The hysteria over the alleged Iranian operation to assassinate a member of the terrorist group operating in Iran who lives in Denmark is developing.
On October 30th, Denmark called for fresh European Union-wide sanctions against Iran and recalled its ambassador in Tehran after the accusations.
Danish Prime Minister Lars Lokke Rasmussen called the planned attack “totally unacceptable” and British Prime Minister Theresa May had voiced her support for Denmark during a meeting in Oslo.
US Secretary of State Mike Pompeo congratulated Denmark and called for its “allies and partners to confront the full range of Iran’s threats to peace and security.”
A Norwegian citizen of Iranian background was arrested in Sweden on October 21st in connection with the plot and extradited to neighboring Denmark, Swedish security police said.
The man has denied the charges. Iran also rejected all allegations.
“This is a continuation of enemies’ plots to damage Iranian relations with Europe at this critical time,” Iranian foreign ministry spokesman Bahram Qasemi said.
According to Danish intelligence chief Finn Borch Andersen, the target of the attack was the leader of the Danish branch of the Arab Struggle Movement for the Liberation of Ahvaz (ASMLA). ASMLA seeks a separate state for ethnic Arabs in Iran’s oil-producing southwestern province of Khuzestan. It also took responsibility, along with ISIS for an attack on an Iranian military parade in September. The attack left 25 people dead. Thus, Denmark is giving protection of a group that has taken part in terror attacks.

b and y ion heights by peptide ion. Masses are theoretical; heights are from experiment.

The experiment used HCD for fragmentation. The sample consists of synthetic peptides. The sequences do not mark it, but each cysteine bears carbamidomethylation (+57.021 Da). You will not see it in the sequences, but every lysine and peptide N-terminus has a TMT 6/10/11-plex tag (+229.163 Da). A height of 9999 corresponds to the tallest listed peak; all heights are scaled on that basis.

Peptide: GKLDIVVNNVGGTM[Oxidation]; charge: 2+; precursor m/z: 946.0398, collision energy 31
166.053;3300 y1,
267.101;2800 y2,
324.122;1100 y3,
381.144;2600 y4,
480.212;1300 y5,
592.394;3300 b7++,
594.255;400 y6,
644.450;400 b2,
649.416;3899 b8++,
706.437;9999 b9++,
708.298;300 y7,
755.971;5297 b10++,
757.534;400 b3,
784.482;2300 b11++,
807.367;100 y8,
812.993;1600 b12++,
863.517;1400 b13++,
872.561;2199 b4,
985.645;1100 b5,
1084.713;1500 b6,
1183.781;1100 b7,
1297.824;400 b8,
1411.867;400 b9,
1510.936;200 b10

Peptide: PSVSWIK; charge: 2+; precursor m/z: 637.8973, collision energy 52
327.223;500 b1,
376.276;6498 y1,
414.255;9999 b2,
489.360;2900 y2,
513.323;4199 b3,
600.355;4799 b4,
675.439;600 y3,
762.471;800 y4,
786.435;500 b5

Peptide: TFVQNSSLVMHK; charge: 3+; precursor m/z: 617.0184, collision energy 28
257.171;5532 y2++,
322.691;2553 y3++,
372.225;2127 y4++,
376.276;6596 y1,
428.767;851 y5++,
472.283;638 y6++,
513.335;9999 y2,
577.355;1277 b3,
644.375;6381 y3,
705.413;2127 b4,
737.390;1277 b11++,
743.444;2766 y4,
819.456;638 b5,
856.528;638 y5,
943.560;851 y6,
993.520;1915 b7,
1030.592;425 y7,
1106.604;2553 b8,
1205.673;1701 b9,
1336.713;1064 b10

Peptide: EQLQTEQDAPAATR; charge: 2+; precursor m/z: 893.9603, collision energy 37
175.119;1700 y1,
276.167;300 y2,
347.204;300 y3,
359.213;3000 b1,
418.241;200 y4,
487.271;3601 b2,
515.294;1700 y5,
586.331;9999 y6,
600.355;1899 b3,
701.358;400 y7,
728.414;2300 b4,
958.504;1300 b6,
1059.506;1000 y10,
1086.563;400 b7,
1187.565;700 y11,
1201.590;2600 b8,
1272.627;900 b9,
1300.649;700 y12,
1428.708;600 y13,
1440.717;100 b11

In September, Iran summoned the envoys of the Netherlands, Denmark and Britain over a shooting attack on a military parade in Khuzestan that killed 25 people.
Denmark has also not provided any evidence whatsoever of its allegations. On September 28th, as if in a spy movie, Danish police shut two major bridges to traffic and halted ferry services from Denmark to Sweden and Germany in a nationwide police operation to prevent a possible attack.
According to Danish police, the Norwegian suspect had been seen photographing and watching the Danish home of the “target.”
In November 2017, Ahmad Mola Nissi, an Iranian exile who established ASMLA, was shot dead in the Netherlands. Following the incident, Danish police increased protection of the ASMLA leader and two of his associates.
It is interesting to note how an alleged, unproven attack gets instant calls for sanctions and a strong response from Denmark, the US and the UK, among others, simply because it involves Iran on the “guilty side.”
The response to Khashoggi’s proven murder by Saudi Arabia is yet to receive such a response from the US or the UK. Denmark has taken no side regarding the issue.
Regardless if Iran did plan an attack or it was just a row of media hysteria over alleged Iranian misconduct, the fact of the matter is that this “incident” will have an impact on the EU-China-Russia efforts to assist Iran in avoiding US sanctions.
The timing of the scandal is also noteworthy, it comes just several days before US sanctions targeting Iran’s energy sector and oil exports come into effect on November 4th. The entire narrative is being spun out of proportion, likely because it would damage EU-Iran relations and, thus, enhance the damaging effect of the sanctions.